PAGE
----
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Hollee McGinnis' Shoes: The Space Between

Name: Hollee McGinnis also-known-as Lee Hwa Young

Where do you live now? Richmond, VA

Industry: Education – Social work

What does it mean to you to have a voice? Having a voice means integrating our intuition, our higher wisdom, and our relationship with our inner self to become truly whole.

How did you find your voice?

I grew up in the suburbs, north of New York City in Westchester county, and lived in New York City for most of my young adulthood. So, I consider myself a New Yorker. But, my life didn't begin there. My life started in the port city of Incheon, South Korea and the islands in the Yellow Sea where I lived until I was three and adopted internationally by my Irish-Catholic family in the United States. Being born in one culture and biological family, and raised in another culture and adoptive family, have shaped the contours of my life, how I see the world, and the meaning-making I create with my voice – a voice that speaks of loss and gain, feelings of betweenness, and the nature of love.

As an undergraduate, I majored in American Studies to better understand my lived experiences as an international transracial Korean adoptee. I focused on late 19th century and 20th-century race history where I discovered there was a space between the bzlack-White racial binary. I remember this small history book on mixed-race Black-Whites, historically referred to as mulattoes. I realized that even though I was not racially mixed, knowing there was a community of people who did not fit into the black-white binary gave me a space to claim my own identity between identities of White and Asian.

What event or series of events helped you find your voice?

It’s been an evolution.

I first found my voice to name my lived experiences as a transracial intercountry adoptee. For me, this started with confronting the stereotypes and racism that were imposed on me. This in turn has helped me to be empathetic to the lived experiences of others. I try not to take anyone at face value because if you took me just at face value you wouldn’t know my whole story. Although I am prone to stereotype just like anyone else, I always try to hold space for the complexities. It is these places of complexity about identity, family, belonging, healing, and love that come through in my voice.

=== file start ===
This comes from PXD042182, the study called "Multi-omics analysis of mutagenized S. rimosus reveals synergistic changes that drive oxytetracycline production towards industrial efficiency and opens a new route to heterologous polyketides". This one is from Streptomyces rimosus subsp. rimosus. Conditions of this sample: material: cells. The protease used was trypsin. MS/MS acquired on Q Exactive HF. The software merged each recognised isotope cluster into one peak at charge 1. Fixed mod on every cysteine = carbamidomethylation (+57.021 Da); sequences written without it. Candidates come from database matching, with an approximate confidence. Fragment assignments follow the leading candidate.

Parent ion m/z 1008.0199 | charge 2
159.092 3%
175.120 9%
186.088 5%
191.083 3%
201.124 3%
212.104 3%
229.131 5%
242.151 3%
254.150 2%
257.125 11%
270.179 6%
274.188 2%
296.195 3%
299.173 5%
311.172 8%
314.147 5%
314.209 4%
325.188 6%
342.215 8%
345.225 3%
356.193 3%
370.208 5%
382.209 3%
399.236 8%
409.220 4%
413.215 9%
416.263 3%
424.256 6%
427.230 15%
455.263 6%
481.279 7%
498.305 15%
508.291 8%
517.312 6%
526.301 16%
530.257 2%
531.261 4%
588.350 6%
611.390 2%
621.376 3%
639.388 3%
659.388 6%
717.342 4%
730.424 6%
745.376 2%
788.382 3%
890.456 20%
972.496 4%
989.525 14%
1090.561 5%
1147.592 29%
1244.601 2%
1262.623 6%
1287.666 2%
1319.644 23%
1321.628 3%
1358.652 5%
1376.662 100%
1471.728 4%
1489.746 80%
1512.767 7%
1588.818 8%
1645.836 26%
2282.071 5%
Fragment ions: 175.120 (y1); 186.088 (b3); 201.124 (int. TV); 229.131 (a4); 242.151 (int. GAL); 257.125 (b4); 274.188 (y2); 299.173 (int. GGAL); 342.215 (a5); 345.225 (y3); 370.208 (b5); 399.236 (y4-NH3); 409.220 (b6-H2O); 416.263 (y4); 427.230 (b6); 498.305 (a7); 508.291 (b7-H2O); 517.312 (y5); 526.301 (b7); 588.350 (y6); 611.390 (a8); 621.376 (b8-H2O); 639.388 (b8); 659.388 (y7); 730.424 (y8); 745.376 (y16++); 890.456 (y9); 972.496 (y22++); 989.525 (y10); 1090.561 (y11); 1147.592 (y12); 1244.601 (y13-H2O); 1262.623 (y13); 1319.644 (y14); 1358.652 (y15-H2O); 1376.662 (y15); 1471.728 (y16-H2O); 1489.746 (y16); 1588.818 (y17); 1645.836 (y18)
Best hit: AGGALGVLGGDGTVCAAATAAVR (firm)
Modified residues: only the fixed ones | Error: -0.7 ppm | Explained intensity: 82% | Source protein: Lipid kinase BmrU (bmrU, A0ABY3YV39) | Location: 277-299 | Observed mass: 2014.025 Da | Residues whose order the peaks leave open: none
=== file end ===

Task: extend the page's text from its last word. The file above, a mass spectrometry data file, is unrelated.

I then found my voice on what adoption meant to me. At its best, non-relative adoption speaks to our humanity and our ability to love a stranger as a daughter or a son, a sister or a brother. We can love across differences in biology, race, nationality and be a family. That was my lived experience in my adoptive family. But most people don't. And because we still stigmatize and oppress people for not sharing the same blood, race, sex, sexual orientation, or ability, it can be very difficult to grow up in an adoptive family. All of those societal biases come into the adoptive family. Yet, the most powerful lesson I carry from my childhood is that we can love across differences. It’s hard work and takes courage, but that is what true love is all about.

Now in my late forties, I am finding my voice to speak my truth without apology. When I was in my 20s and 30s, I would feel shut down if I felt pushback from others for sharing my voice. I thought others' opinions of my experiences were more valid than my own. This has changed as I have gotten older and more confident in my truth. In my twenties, I wanted to be heard, so I learned how to speak in ways that were not threatening. Words that bounce off of fearful ears are not worth the effort of being said or written. But now, I am not afraid to share my vulnerability, or fear how others may react to them. If they find my words threatening, that is not my responsibility; only I can be responsible for my own feelings and truths.

How did 2020 help you refine/redefine your voice?

My voice became more authentic, true, and whole during 2020. This is in part because of the pandemic and my experience being diagnosed and treated for breast cancer.